574 F2d 956 Pruitt v. Hutto
574 F.2d 956
John D. PRUITT, Appellant,
Terrell Don HUTTO, Appellee.
United States Court of Appeals,
Submitted April 14, 1978.
Decided April 19, 1978.
C. Douglas Buford, Jr., Little Rock, Ark., on brief, for appellant.
Bill Clinton, Atty. Gen., and James E. Smedley, Asst. Atty. Gen., Little Rock, Ark., on brief, for appellee.
Before BRIGHT and ROSS, Circuit Judges, and MEREDITH,* Chief Judge.
John D. Pruitt's petition for post-conviction relief under 28 U.S.C. § 2254 is once again before this court. In his petition, filed on July 2, 1975, Pruitt alleged that he was arrested and detained prior to trial without probable cause, and was subjected to an unconstitutional in-court identification.
The district court concluded that Pruitt's first contention was frivolous and that he had not exhausted state remedies on the second contention. This court agreed that the pretrial detention argument was without merit. Pruitt v. Hutto, 542 F.2d 458, 459 (8th Cir. 1976). It also found that since there was no adequate showing that resort to state court procedures would be an idle and useless effort, Pruitt should allow the Arkansas state courts to review the identification issue. Id. The judgment of the district court was affirmed.
Pruitt then filed a post-conviction petition in an Arkansas state court. When that petition was dismissed because Pruitt had already filed one such post-conviction petition, this court withdrew that portion of the original opinion relating to the exhaustion of state remedies and remanded to the district court for further consideration of the identification issue. Pruitt v. Hutto, 550 F.2d 1093 (8th Cir. 1977).
On remand the district court held a hearing and subsequently denied Pruitt's petition. On this appeal Pruitt raises two allegations of error: 1) that the district court erred in ruling that the in-court identification procedure was not so unnecessarily suggestive as to deny him due process of law; and, 2) that the state's failure to produce the trial transcript denied him full and fair appellate review. We affirm the judgment of the district court.
Pruitt was charged with the rape of his 8-year-old sister-in-law. She testified against him at the state trial. Although the transcript of that trial has been lost or destroyed, Pruitt attempted to recall what transpired when he testified at the district court hearing. He stated that during the young victim's testimony at his state trial the prosecutor pointed his finger directly at Pruitt and asked, "Is he the one?" She answered, "Yes."
The prosecuting attorney from the state court trial also testified at the hearing in the district court. Although he could not recall how the in-court identification occurred, he did refute Pruitt's reconstruction of the trial.
Ruling from the bench, the district court accepted Pruitt's recollection of the in-court identification. Although he stated that such procedure, if it was used, was not favored, he concluded that, under the totality of all the circumstances, the procedure was not an adequate basis for granting post-conviction relief. We agree.
The Supreme Court has rejected a per se exclusionary rule with regard to suggestive identification procedures and has stated that "reliability is the linchpin in determining the admissibility of identification testimony * * * ." Manson v. Brathwaite, 432 U.S. 98, 114, 97 S.Ct. 2243, 2253, 53 L.Ed.2d 140 (1977).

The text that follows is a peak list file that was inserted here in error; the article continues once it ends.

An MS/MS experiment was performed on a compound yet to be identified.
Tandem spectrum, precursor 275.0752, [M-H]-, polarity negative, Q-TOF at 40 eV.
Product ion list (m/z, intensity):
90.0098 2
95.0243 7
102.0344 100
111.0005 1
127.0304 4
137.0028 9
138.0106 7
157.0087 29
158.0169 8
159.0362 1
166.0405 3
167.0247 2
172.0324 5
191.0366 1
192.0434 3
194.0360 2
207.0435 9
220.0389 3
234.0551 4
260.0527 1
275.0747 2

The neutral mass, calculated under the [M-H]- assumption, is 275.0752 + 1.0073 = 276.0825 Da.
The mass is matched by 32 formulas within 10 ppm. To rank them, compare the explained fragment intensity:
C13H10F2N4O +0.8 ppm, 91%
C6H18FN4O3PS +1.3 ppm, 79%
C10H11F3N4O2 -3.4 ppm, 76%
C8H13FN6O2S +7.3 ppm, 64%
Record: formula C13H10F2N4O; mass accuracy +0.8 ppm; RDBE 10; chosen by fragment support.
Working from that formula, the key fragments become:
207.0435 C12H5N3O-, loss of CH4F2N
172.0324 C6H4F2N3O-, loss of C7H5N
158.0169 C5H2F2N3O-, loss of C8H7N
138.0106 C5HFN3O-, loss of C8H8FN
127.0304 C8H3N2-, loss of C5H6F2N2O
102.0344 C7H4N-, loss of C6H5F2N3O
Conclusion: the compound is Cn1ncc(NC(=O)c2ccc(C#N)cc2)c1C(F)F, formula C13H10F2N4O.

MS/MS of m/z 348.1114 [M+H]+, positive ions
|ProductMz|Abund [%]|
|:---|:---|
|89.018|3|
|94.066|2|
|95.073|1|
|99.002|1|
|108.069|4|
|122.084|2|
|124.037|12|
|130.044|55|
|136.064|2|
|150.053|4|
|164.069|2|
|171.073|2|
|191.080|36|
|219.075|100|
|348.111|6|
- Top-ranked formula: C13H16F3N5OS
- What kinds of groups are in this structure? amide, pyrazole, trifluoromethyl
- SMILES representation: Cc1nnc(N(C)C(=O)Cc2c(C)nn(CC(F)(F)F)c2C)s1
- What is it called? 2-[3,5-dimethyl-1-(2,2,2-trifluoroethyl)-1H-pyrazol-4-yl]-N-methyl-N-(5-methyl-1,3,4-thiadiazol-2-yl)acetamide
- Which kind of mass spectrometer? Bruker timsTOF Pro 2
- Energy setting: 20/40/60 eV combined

Applying the factors for reliability set out in Neil v. Biggers, 409 U.S. 188, 199-200, 93 S.Ct. 375, 34 L.Ed.2d 401 (1972), and reiterated in Manson v. Brathwaite, supra, 432 U.S. at 114, 97 S.Ct. 2243, the district court found that the victim was well-acquainted with the defendant. Prior to trial she identified her assailant to both her mother and the prosecutor as "J", a family nickname for Pruitt. She had ample opportunity to observe her assailant and indicated her attention to the incident by relating many circumstances of the crime. The district court concluded that the identification was reliable even though the prosecutor's question may have been suggestive. This finding is substantiated by the record of the district court proceedings and supported by the law.
Failure to Produce Transcript.
Pruitt was convicted of first degree rape in April of 1969 and no appeal was taken from that conviction. Two years later, when he sought post-conviction relief, it was discovered that the trial transcript had been lost or destroyed. Therefore the district court had no record of the state trial proceedings. Pruitt contends that the state's failure to produce the trial transcript has denied him the full and fair appellate review required by the due process clause.
In ruling on a § 2254 petition the district court, of course, has the power to compel the production of the complete state court record. Townsend v. Sain, 372 U.S. 293, 319, 83 S.Ct. 745, 9 L.Ed.2d 770 (1963). Indeed such a record is ordinarily indispensible. Id. However, the state is not required to perform the impossible. See United States v. Pate, 371 F.2d 405, 407 (7th Cir. 1967).
We have thoroughly reviewed the evidence presented to the district court. For the purpose of ruling on the motion, the district court accepted Pruitt's recollection of the in-court identification. Although other portions of the trial were related in sketchy terms, we believe there was sufficient evidence to support the district court's conclusion that the in-court identification was reliable.
The judgment of the district court is affirmed.
The Honorable JAMES H. MEREDITH, Chief Judge, United States District Court for the Eastern District of Missouri, sitting by designation